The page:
These workouts are based on the kind of bodyweight workouts convicts perform to build total body strength and extra upper body size. They are intended for athletes with some experience in calisthenics. If you need easier – or harder – techniques to make this program work for you, refer to the Convict Conditioning manual for plenty of choices and progressions.
Warm up before training, and feel free to perform extra warm ups if you need to. If you are working out with your bodyweight, use bodyweight techniques to warm up – just find something easier than you are using for your work sets. I’m not a huge fan of rushing from set to set. To gain strength, rest as long as you need to between sets, even if you are performing alternating exercises (i.e., supersets). This is as true for bodyweight strength as it is for lifting heavy weights.
Bodyweight training gives awesome results, but you have to push hard and use strict form – at least, most of the time. That doesn’t mean you should push to failure, however, especially if you are hanging above the ground! So when I tell you to perform max reps, push as hard as you can, while keeping a rep or two in the bank for safety’s sake.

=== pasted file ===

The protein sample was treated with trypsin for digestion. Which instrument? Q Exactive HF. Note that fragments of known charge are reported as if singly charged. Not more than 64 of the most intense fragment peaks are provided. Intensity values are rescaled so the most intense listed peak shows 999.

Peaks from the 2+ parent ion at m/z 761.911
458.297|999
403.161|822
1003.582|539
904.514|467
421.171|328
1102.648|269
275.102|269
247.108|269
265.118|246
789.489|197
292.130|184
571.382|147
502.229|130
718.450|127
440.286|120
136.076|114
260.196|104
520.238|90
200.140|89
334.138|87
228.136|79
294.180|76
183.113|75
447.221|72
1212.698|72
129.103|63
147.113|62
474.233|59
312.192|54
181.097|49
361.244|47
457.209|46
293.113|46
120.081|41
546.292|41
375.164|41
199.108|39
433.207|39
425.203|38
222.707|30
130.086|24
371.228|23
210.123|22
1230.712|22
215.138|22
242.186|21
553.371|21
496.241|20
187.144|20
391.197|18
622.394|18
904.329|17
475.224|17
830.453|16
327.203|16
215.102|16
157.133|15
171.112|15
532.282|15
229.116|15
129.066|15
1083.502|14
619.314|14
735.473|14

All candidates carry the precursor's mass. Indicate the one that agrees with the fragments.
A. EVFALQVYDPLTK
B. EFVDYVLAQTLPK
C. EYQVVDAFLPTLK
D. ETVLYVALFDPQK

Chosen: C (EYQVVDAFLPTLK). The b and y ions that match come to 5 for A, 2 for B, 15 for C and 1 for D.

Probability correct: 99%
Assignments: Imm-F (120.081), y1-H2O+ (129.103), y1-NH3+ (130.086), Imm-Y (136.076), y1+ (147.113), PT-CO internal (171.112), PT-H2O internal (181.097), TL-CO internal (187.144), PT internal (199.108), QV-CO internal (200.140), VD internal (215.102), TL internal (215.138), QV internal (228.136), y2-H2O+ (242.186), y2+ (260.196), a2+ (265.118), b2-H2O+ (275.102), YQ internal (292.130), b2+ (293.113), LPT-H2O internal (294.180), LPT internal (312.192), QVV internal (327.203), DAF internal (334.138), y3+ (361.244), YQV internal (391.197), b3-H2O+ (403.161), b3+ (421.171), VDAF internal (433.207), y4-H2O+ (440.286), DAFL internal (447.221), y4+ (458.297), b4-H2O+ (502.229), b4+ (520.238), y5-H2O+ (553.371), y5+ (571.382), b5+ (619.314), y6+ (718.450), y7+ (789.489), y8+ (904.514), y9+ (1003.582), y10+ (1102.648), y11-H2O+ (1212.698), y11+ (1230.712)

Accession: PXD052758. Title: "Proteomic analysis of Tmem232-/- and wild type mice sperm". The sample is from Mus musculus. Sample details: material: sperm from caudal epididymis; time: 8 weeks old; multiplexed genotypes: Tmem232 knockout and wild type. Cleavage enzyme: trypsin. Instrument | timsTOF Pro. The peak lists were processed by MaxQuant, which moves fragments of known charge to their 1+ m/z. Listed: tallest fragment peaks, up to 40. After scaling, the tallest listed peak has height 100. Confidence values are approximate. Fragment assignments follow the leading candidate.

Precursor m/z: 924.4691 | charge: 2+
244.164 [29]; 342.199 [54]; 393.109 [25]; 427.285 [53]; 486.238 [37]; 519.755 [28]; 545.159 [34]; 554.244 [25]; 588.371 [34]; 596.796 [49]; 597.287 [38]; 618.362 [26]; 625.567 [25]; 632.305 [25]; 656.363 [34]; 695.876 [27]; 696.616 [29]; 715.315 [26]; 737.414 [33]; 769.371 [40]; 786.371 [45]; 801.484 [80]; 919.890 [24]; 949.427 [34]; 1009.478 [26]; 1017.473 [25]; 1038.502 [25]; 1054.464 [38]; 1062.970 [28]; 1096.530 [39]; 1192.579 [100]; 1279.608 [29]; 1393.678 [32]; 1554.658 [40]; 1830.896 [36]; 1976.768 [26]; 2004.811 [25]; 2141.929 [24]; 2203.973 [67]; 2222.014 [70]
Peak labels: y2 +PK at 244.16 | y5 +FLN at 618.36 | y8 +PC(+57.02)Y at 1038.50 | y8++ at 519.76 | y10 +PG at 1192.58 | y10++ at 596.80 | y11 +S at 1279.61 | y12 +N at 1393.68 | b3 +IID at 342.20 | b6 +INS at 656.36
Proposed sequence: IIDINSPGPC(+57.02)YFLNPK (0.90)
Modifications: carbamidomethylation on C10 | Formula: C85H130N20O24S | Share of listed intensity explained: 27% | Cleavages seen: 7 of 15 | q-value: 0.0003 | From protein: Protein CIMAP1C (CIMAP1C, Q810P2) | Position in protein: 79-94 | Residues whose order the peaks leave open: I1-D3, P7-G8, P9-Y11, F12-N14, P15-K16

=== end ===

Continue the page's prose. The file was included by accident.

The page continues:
You don’t need to cool down after these workouts – the idea of a cool down is a myth. When I trained in prison, I’d finish sessions by sitting on my bunk and deep breathing for 2-3 minutes, so that’s what I advise here. This will help you relax after your efforts, as well as giving your lungs and ribcage some training.
To learn more about Paul, read an excerpt from Convict Conditioning:
Workout: Week 1, Day 3
UPPER BODY 2: Vertical pulling and pushing
Arm circles: 25 reps each way
Perform the next two exercises in superset fashion:
Overhand pullups: As many strict reps as possible – 3 sets
Handstand hold: (against wall) 3 x 10 seconds
Take a 3-4 minute break to recover, then move to:
Kipping pullups: (underhand grip): 1 x 4 reps
Deep breathing: 2-3 minutes